Philosophy as Confession

My philosophical writing goes through cycles. I experience low points where my exhaustion with philosophy and the project of mastering logos and the Real is made so acute that I fall-back on writing narrative, poetry, or fiction. This fall-back is always confessional in nature. It feels as if I am confessing to the master who has turned away from me, so my confessions quickly turn to scorn. I name this confession, philosophy as confession — it is as if I am writing a secret down or encoding something I haven’t been able to express from a deeper part of my subjective experience that has gone deprived and muted for far too long.

Philosophy is a war staged around the struggle for mastery and the promise of liberation from philosophy itself. The philosopher who has invented something new after having outflanked philosophy is the philosopher who is free. Philosophy must overcome philosophy in order to invent the new. If, as Deleuze writes, we need new weapons in the war of philosophy, what is available to the solitary philosopher that seeks to import his own subjective struggle with its unique social relations and material conditions? What will his life and the way that he uses philosophy to fend off the specter of a life-as-depression, or a life-as-mediocrity mean to the war? How will this confession not become reified identity politics once it is completed? Philosophy requires that he transpose this subjective experience onto ideas and master names of philosophical relevance to the war, and that he not confess the illegal importation of his own subjective struggle.

But we learn early on that philosophy needs this repressed confessional aspect in order to master itself. As a system of schematization, or of organizing thoughts and concepts, philosophy neglects to tell you that its schemas become saturated with thought. But what if the very thing that outflanks philosophy is a refusal of philosophy at the point at which thought creeps along with little hope, and great inertia?

The paradox of this situation is that such a stultifying condition of thought is what jolts the philosopher out of philosophy and into a freer, albeit more precarious place.

This death of philosophy, not as mastery or traversal and triumphant parasitism, but the death of philosophy as an act of refusal. This is where confession arises. Philosophy would like to think that when it stultifies, it creates a new connection to some other philosopher, to some other master name, or that it makes a cross-connection between one schema to another. Philosophy would like to think that it produces new masters that create new schemas or sub-masters that show how one prior schema is no longer the privileged mode of the emancipation of thought. Philosophy stages a schema of thought so that it can be traveled through and eventually traversed.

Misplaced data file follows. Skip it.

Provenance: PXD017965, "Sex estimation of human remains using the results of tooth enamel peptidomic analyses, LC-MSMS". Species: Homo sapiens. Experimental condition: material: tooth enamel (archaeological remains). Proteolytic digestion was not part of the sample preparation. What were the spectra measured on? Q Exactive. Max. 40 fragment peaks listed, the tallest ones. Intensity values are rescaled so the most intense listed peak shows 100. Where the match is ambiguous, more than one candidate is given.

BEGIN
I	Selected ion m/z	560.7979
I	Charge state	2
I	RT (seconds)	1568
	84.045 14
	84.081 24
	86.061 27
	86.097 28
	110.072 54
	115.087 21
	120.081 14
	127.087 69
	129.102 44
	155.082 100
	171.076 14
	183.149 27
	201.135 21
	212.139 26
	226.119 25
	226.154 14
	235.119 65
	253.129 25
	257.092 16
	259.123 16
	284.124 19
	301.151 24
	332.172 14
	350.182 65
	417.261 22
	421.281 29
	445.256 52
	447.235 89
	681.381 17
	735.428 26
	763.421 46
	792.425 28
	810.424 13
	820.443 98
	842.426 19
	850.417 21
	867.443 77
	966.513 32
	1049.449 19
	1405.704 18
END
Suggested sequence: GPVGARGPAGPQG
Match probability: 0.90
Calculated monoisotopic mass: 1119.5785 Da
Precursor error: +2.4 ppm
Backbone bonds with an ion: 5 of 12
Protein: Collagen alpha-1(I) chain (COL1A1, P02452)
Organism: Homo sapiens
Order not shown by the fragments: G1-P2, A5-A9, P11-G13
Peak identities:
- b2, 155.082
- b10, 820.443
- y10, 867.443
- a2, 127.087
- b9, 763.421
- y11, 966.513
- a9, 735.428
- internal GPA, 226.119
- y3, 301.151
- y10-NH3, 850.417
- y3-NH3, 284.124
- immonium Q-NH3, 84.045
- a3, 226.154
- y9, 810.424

But what happens to the schema when the traversal is refused? What happens when the repressed agressivity of the philosopher can no longer handle its lack of outlet? Such a refusal of the subjective dimension in philosophy is immediately thought, not as a heresy, but as no longer the work of philosophy as such. It is thus of no interest. This refusal of philosophy comes about on the side of weakness, and not on the side of truth. It should be clear by now that the philosopher is the thinker who finds a constant need to suture thought to philosophy itself. The notion being that such a suture presents the only source of liberation that philosophy is able to posit or even think.

Philosophy sets a high bar for emancipation when it thinks of liberation as necessitating such a passageway through philosophy. It is commonly held that the truly original philosopher has performed a parasitic operation on his master, as well as a traversal of the thought of philosophy itself. What comes out on the other side of this traversal is thought – released from its encrusted paralysis of influence, etc. But herein lies the great knot and the repetition of philosophy itself. Emancipation of thought becomes rarer and rarer indeed.

This place outside of philosophy is often un-expressible except through narrative, fiction and poetry. When the philosopher makes a foray into this world of non-philosophy, she can only remain there for so long. For if she is truly a philosopher, she will find this place to be limited and solipsistic and will inevitably return to the war of philosophy.

For me, this break with philosophy is always a confessional break. One confesses everything without the aid of philosophy and its several approving or disapproving gazes. One is able to no longer internalize these gazes and self-police one’s discourse when they have turned on philosophy. The philosopher who has turned to the confessional apparatus is like a virgin expressing his disdain for sex, albeit secretly desiring it all the same. Speaking wildly until order comes through time and boredom. For philosophy will lasso you back in, it’s just a matter of time. But while you’re off-range, the confessional will do you good. The philosopher who speaks of his own truths without reference to the master’s discourse is an anxious animal, loose and transitory, but percolating with hidden wisdom all the same.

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